!archiveteam-core group. Make sure you're identified with NickServ.
Registering the channel is done with:
/msg ChanServ REGISTER #example
And setting the flags is done with:
/msg ChanServ FLAGS #example !archiveteam-core +*SF
This grants everyone in that group full control over the channel.
You should also utilise extbans to mirror the banlist from #archiveteam:
/mode #example +b $j:#archiveteam
... and set a mode lock to enforce certain channel options:
/msg ChanServ SET MLOCK #example +ntcC-lk
This enforces +n (people must be in the channel to send messages to it), +t (only ops can set the topic), +c (strip colours), and +C (disable CTCP messages) and disables the use of +l (limits) and +k (channel key).
Further, you should set a reasonable topic that ideally links to the corresponding wiki page (if one exists).
For private, access-restricted channels, add to the mode lock +i (only invited users can join), +s (hide channel from whois and list), and if desired +p (disable /knock). Grant all people that should be able to join the channel at least the +i flag (i.e.
/msg ChanServ FLAGS #example robert +i), and to make rejoining easier, add an invite exemption on the account (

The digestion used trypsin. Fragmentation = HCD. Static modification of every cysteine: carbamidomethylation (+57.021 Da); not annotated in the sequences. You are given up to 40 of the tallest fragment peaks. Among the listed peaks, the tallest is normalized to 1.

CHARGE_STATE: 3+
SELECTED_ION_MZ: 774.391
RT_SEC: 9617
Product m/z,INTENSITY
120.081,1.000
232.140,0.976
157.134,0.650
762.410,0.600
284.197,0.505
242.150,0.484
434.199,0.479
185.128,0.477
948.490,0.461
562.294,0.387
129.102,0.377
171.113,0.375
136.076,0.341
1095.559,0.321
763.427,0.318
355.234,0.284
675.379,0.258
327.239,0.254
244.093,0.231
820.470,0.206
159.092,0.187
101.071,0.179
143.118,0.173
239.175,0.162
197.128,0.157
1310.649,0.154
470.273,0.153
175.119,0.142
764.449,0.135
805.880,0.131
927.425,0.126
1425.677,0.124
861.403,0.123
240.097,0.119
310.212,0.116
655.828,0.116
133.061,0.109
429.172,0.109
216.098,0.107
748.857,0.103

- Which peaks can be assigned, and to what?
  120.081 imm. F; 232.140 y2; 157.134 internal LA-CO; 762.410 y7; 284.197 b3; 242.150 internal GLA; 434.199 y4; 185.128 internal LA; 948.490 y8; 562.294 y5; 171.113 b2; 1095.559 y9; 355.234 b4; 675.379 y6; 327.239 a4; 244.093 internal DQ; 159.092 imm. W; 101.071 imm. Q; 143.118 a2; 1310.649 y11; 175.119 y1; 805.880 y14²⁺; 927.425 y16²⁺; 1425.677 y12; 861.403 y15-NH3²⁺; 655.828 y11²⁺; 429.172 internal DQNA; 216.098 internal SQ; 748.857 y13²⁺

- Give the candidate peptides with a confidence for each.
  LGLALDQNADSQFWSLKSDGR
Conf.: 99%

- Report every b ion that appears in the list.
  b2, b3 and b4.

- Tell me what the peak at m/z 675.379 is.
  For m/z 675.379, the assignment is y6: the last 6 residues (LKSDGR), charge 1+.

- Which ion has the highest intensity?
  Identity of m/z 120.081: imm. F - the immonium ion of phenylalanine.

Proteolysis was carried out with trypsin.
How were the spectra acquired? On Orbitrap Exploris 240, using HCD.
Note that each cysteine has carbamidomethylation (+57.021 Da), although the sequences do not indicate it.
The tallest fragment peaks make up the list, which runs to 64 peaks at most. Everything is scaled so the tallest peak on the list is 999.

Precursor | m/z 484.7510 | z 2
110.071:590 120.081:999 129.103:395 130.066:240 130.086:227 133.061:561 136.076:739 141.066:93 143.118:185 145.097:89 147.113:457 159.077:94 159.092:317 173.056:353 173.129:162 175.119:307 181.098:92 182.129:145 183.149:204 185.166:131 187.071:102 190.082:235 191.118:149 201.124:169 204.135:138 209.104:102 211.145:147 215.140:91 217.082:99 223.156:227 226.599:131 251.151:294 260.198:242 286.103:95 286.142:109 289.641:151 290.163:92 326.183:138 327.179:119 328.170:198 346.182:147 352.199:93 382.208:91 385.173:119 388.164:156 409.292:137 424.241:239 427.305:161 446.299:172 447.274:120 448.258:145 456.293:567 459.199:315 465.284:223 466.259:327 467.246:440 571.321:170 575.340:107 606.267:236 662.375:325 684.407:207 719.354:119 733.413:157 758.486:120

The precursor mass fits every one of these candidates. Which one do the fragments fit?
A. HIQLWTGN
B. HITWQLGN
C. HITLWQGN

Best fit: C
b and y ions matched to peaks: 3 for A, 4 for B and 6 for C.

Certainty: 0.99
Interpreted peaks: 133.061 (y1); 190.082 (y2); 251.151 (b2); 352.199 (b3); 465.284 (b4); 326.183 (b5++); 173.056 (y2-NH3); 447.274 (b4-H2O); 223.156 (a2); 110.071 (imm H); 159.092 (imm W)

/mode #example +I $a:robert). Note that
robert is the name of the NickServ account, which may be different from the nickname currently used by that user; if
robert is currently connected as
bob, you can
/whois bob, and the server's response will include a line
account: robert if the user is registered and authenticated.
To grant a person permanent op or voice, make them register with NickServ if they haven't already, then do
/msg ChanServ AOP #example ADD account for op or
/msg ChanServ VOP #example ADD account for voice. Note that
account is the NickServ account name, not the current nickname (see the bob/robert example above).
For other permissions you can grant, check the more powerful
/msg ChanServ HELP FLAGS
Virtual hosts (vhosts)
If you are part of the
!archiveteam-core group in GroupServ, you can use an ArchiveTeam vhost with:
/msg HostServ TAKE archiveteam/$account
$account is not a placeholder; enter it literally.)
If you are not part of the group, you can use the general hackint vhost:
/msg HostServ TAKE hackint/user/$account
The vhost is activated automatically when you authenticate. Note that your actual host address may still be visible to others.